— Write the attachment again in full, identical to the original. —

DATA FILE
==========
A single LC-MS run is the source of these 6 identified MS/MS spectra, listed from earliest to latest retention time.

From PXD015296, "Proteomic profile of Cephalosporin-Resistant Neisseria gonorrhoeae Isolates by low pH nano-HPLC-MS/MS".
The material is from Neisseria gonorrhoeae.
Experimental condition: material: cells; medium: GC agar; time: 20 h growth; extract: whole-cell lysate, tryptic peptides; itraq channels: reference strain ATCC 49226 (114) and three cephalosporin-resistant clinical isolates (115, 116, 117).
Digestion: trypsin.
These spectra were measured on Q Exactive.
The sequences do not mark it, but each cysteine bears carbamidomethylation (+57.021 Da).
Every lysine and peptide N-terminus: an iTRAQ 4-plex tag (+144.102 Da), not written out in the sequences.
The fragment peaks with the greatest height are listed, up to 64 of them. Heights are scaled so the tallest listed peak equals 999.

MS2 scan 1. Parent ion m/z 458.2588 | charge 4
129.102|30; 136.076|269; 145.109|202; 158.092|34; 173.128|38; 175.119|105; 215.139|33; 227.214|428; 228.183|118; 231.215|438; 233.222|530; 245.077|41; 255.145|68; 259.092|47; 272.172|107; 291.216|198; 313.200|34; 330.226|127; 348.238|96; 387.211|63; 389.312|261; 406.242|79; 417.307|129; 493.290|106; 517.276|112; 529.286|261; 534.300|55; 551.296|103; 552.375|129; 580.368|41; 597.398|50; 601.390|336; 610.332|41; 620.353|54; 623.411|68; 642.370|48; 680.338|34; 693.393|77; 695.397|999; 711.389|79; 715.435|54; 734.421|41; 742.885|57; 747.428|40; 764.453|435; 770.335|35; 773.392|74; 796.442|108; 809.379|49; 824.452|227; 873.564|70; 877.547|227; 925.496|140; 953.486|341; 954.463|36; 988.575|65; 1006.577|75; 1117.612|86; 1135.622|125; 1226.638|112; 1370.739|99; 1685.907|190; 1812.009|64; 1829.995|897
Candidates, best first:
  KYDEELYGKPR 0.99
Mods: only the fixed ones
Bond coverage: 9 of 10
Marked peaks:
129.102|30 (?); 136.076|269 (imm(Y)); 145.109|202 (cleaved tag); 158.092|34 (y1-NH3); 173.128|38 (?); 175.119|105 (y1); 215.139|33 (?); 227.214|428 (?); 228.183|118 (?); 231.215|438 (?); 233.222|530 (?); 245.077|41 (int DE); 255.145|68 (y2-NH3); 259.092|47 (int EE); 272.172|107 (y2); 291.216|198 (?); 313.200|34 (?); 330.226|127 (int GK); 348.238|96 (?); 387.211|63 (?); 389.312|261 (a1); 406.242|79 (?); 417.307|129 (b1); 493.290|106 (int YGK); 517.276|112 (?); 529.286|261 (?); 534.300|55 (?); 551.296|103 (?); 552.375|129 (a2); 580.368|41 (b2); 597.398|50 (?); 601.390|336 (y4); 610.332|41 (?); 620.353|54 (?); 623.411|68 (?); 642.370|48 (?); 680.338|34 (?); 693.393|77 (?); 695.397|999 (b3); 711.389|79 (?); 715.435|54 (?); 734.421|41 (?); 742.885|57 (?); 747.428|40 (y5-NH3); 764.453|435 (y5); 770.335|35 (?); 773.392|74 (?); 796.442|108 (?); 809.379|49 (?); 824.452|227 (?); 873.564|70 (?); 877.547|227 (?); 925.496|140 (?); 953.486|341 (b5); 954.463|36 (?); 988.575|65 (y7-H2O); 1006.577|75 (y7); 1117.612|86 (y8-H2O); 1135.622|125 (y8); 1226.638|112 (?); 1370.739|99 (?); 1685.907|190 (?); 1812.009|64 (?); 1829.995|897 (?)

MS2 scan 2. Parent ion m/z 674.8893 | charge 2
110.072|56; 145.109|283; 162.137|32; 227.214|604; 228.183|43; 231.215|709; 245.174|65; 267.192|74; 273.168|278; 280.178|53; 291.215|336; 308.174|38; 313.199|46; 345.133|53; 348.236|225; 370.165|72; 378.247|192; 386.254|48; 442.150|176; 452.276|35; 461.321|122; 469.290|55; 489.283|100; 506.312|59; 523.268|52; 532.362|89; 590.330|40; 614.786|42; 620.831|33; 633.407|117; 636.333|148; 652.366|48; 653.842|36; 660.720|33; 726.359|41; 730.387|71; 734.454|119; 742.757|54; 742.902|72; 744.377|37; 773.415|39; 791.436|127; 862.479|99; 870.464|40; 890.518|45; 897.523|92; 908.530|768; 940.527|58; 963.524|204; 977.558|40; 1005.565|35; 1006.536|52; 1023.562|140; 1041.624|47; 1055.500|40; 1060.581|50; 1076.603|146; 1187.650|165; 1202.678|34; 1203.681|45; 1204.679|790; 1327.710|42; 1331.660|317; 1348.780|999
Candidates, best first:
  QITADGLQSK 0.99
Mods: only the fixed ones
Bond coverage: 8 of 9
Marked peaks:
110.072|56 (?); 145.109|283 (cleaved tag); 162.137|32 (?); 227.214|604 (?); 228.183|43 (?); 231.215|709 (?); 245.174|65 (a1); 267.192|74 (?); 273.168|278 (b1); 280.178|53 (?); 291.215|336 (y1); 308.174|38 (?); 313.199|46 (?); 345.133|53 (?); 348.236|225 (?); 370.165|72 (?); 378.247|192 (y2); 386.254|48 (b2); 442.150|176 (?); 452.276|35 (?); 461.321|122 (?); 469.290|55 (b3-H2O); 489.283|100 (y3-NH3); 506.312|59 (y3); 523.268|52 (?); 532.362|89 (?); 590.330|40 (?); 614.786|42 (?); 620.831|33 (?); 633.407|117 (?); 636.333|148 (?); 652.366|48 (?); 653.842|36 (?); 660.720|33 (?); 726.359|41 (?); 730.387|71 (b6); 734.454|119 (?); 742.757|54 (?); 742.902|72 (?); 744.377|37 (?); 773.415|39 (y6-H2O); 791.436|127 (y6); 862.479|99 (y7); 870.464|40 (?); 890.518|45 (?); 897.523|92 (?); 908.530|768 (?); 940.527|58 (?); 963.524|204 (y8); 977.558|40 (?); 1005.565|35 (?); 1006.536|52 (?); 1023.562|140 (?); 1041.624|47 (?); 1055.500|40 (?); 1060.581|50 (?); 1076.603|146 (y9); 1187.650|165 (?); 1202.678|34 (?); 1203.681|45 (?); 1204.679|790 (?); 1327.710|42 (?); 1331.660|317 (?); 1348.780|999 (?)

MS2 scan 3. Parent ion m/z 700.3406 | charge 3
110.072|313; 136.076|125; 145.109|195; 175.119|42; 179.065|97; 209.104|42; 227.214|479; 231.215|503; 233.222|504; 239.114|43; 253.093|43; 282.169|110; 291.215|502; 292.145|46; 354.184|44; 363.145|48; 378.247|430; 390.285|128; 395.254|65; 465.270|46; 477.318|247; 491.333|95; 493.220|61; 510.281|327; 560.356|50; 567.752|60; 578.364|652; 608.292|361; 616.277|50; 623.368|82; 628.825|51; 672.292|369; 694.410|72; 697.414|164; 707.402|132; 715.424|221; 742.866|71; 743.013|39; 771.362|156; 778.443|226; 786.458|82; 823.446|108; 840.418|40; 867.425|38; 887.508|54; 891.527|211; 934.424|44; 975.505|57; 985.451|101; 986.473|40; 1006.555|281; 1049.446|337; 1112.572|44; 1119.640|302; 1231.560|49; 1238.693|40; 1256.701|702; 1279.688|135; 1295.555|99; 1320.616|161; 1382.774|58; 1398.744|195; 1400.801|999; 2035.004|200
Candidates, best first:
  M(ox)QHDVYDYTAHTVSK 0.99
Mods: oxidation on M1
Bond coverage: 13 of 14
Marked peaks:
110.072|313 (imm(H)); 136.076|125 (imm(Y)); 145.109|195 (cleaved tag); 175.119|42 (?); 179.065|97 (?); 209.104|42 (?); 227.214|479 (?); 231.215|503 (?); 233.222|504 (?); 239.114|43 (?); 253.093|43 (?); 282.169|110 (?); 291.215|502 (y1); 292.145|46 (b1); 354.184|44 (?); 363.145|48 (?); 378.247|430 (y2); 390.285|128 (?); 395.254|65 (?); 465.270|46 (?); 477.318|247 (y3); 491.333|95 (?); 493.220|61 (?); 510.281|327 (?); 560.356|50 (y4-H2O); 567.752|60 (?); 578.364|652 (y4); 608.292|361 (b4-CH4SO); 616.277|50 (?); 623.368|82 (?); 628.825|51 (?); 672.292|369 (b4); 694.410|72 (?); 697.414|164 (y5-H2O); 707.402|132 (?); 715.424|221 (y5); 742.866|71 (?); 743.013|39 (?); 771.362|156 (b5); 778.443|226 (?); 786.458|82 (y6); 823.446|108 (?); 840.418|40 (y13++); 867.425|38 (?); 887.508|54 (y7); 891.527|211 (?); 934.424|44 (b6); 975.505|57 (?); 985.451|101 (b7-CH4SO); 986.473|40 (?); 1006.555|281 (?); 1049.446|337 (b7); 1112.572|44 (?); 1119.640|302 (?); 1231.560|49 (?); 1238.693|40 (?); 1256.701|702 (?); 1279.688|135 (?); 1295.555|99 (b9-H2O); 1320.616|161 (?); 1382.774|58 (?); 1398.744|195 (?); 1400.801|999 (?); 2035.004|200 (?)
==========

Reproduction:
A single LC-MS run is the source of these 6 identified MS/MS spectra, listed from earliest to latest retention time.

From PXD015296, "Proteomic profile of Cephalosporin-Resistant Neisseria gonorrhoeae Isolates by low pH nano-HPLC-MS/MS".
The material is from Neisseria gonorrhoeae.
Experimental condition: material: cells; medium: GC agar; time: 20 h growth; extract: whole-cell lysate, tryptic peptides; itraq channels: reference strain ATCC 49226 (114) and three cephalosporin-resistant clinical isolates (115, 116, 117).
Digestion: trypsin.
These spectra were measured on Q Exactive.
The sequences do not mark it, but each cysteine bears carbamidomethylation (+57.021 Da).
Every lysine and peptide N-terminus: an iTRAQ 4-plex tag (+144.102 Da), not written out in the sequences.
The fragment peaks with the greatest height are listed, up to 64 of them. Heights are scaled so the tallest listed peak equals 999.

MS2 scan 1. Parent ion m/z 458.2588 | charge 4
129.102|30; 136.076|269; 145.109|202; 158.092|34; 173.128|38; 175.119|105; 215.139|33; 227.214|428; 228.183|118; 231.215|438; 233.222|530; 245.077|41; 255.145|68; 259.092|47; 272.172|107; 291.216|198; 313.200|34; 330.226|127; 348.238|96; 387.211|63; 389.312|261; 406.242|79; 417.307|129; 493.290|106; 517.276|112; 529.286|261; 534.300|55; 551.296|103; 552.375|129; 580.368|41; 597.398|50; 601.390|336; 610.332|41; 620.353|54; 623.411|68; 642.370|48; 680.338|34; 693.393|77; 695.397|999; 711.389|79; 715.435|54; 734.421|41; 742.885|57; 747.428|40; 764.453|435; 770.335|35; 773.392|74; 796.442|108; 809.379|49; 824.452|227; 873.564|70; 877.547|227; 925.496|140; 953.486|341; 954.463|36; 988.575|65; 1006.577|75; 1117.612|86; 1135.622|125; 1226.638|112; 1370.739|99; 1685.907|190; 1812.009|64; 1829.995|897
Candidates, best first:
  KYDEELYGKPR 0.99
Mods: only the fixed ones
Bond coverage: 9 of 10
Marked peaks:
129.102|30 (?); 136.076|269 (imm(Y)); 145.109|202 (cleaved tag); 158.092|34 (y1-NH3); 173.128|38 (?); 175.119|105 (y1); 215.139|33 (?); 227.214|428 (?); 228.183|118 (?); 231.215|438 (?); 233.222|530 (?); 245.077|41 (int DE); 255.145|68 (y2-NH3); 259.092|47 (int EE); 272.172|107 (y2); 291.216|198 (?); 313.200|34 (?); 330.226|127 (int GK); 348.238|96 (?); 387.211|63 (?); 389.312|261 (a1); 406.242|79 (?); 417.307|129 (b1); 493.290|106 (int YGK); 517.276|112 (?); 529.286|261 (?); 534.300|55 (?); 551.296|103 (?); 552.375|129 (a2); 580.368|41 (b2); 597.398|50 (?); 601.390|336 (y4); 610.332|41 (?); 620.353|54 (?); 623.411|68 (?); 642.370|48 (?); 680.338|34 (?); 693.393|77 (?); 695.397|999 (b3); 711.389|79 (?); 715.435|54 (?); 734.421|41 (?); 742.885|57 (?); 747.428|40 (y5-NH3); 764.453|435 (y5); 770.335|35 (?); 773.392|74 (?); 796.442|108 (?); 809.379|49 (?); 824.452|227 (?); 873.564|70 (?); 877.547|227 (?); 925.496|140 (?); 953.486|341 (b5); 954.463|36 (?); 988.575|65 (y7-H2O); 1006.577|75 (y7); 1117.612|86 (y8-H2O); 1135.622|125 (y8); 1226.638|112 (?); 1370.739|99 (?); 1685.907|190 (?); 1812.009|64 (?); 1829.995|897 (?)

MS2 scan 2. Parent ion m/z 674.8893 | charge 2
110.072|56; 145.109|283; 162.137|32; 227.214|604; 228.183|43; 231.215|709; 245.174|65; 267.192|74; 273.168|278; 280.178|53; 291.215|336; 308.174|38; 313.199|46; 345.133|53; 348.236|225; 370.165|72; 378.247|192; 386.254|48; 442.150|176; 452.276|35; 461.321|122; 469.290|55; 489.283|100; 506.312|59; 523.268|52; 532.362|89; 590.330|40; 614.786|42; 620.831|33; 633.407|117; 636.333|148; 652.366|48; 653.842|36; 660.720|33; 726.359|41; 730.387|71; 734.454|119; 742.757|54; 742.902|72; 744.377|37; 773.415|39; 791.436|127; 862.479|99; 870.464|40; 890.518|45; 897.523|92; 908.530|768; 940.527|58; 963.524|204; 977.558|40; 1005.565|35; 1006.536|52; 1023.562|140; 1041.624|47; 1055.500|40; 1060.581|50; 1076.603|146; 1187.650|165; 1202.678|34; 1203.681|45; 1204.679|790; 1327.710|42; 1331.660|317; 1348.780|999
Candidates, best first:
  QITADGLQSK 0.99
Mods: only the fixed ones
Bond coverage: 8 of 9
Marked peaks:
110.072|56 (?); 145.109|283 (cleaved tag); 162.137|32 (?); 227.214|604 (?); 228.183|43 (?); 231.215|709 (?); 245.174|65 (a1); 267.192|74 (?); 273.168|278 (b1); 280.178|53 (?); 291.215|336 (y1); 308.174|38 (?); 313.199|46 (?); 345.133|53 (?); 348.236|225 (?); 370.165|72 (?); 378.247|192 (y2); 386.254|48 (b2); 442.150|176 (?); 452.276|35 (?); 461.321|122 (?); 469.290|55 (b3-H2O); 489.283|100 (y3-NH3); 506.312|59 (y3); 523.268|52 (?); 532.362|89 (?); 590.330|40 (?); 614.786|42 (?); 620.831|33 (?); 633.407|117 (?); 636.333|148 (?); 652.366|48 (?); 653.842|36 (?); 660.720|33 (?); 726.359|41 (?); 730.387|71 (b6); 734.454|119 (?); 742.757|54 (?); 742.902|72 (?); 744.377|37 (?); 773.415|39 (y6-H2O); 791.436|127 (y6); 862.479|99 (y7); 870.464|40 (?); 890.518|45 (?); 897.523|92 (?); 908.530|768 (?); 940.527|58 (?); 963.524|204 (y8); 977.558|40 (?); 1005.565|35 (?); 1006.536|52 (?); 1023.562|140 (?); 1041.624|47 (?); 1055.500|40 (?); 1060.581|50 (?); 1076.603|146 (y9); 1187.650|165 (?); 1202.678|34 (?); 1203.681|45 (?); 1204.679|790 (?); 1327.710|42 (?); 1331.660|317 (?); 1348.780|999 (?)

MS2 scan 3. Parent ion m/z 700.3406 | charge 3
110.072|313; 136.076|125; 145.109|195; 175.119|42; 179.065|97; 209.104|42; 227.214|479; 231.215|503; 233.222|504; 239.114|43; 253.093|43; 282.169|110; 291.215|502; 292.145|46; 354.184|44; 363.145|48; 378.247|430; 390.285|128; 395.254|65; 465.270|46; 477.318|247; 491.333|95; 493.220|61; 510.281|327; 560.356|50; 567.752|60; 578.364|652; 608.292|361; 616.277|50; 623.368|82; 628.825|51; 672.292|369; 694.410|72; 697.414|164; 707.402|132; 715.424|221; 742.866|71; 743.013|39; 771.362|156; 778.443|226; 786.458|82; 823.446|108; 840.418|40; 867.425|38; 887.508|54; 891.527|211; 934.424|44; 975.505|57; 985.451|101; 986.473|40; 1006.555|281; 1049.446|337; 1112.572|44; 1119.640|302; 1231.560|49; 1238.693|40; 1256.701|702; 1279.688|135; 1295.555|99; 1320.616|161; 1382.774|58; 1398.744|195; 1400.801|999; 2035.004|200
Candidates, best first:
  M(ox)QHDVYDYTAHTVSK 0.99
Mods: oxidation on M1
Bond coverage: 13 of 14
Marked peaks:
110.072|313 (imm(H)); 136.076|125 (imm(Y)); 145.109|195 (cleaved tag); 175.119|42 (?); 179.065|97 (?); 209.104|42 (?); 227.214|479 (?); 231.215|503 (?); 233.222|504 (?); 239.114|43 (?); 253.093|43 (?); 282.169|110 (?); 291.215|502 (y1); 292.145|46 (b1); 354.184|44 (?); 363.145|48 (?); 378.247|430 (y2); 390.285|128 (?); 395.254|65 (?); 465.270|46 (?); 477.318|247 (y3); 491.333|95 (?); 493.220|61 (?); 510.281|327 (?); 560.356|50 (y4-H2O); 567.752|60 (?); 578.364|652 (y4); 608.292|361 (b4-CH4SO); 616.277|50 (?); 623.368|82 (?); 628.825|51 (?); 672.292|369 (b4); 694.410|72 (?); 697.414|164 (y5-H2O); 707.402|132 (?); 715.424|221 (y5); 742.866|71 (?); 743.013|39 (?); 771.362|156 (b5); 778.443|226 (?); 786.458|82 (y6); 823.446|108 (?); 840.418|40 (y13++); 867.425|38 (?); 887.508|54 (y7); 891.527|211 (?); 934.424|44 (b6); 975.505|57 (?); 985.451|101 (b7-CH4SO); 986.473|40 (?); 1006.555|281 (?); 1049.446|337 (b7); 1112.572|44 (?); 1119.640|302 (?); 1231.560|49 (?); 1238.693|40 (?); 1256.701|702 (?); 1279.688|135 (?); 1295.555|99 (b9-H2O); 1320.616|161 (?); 1382.774|58 (?); 1398.744|195 (?); 1400.801|999 (?); 2035.004|200 (?)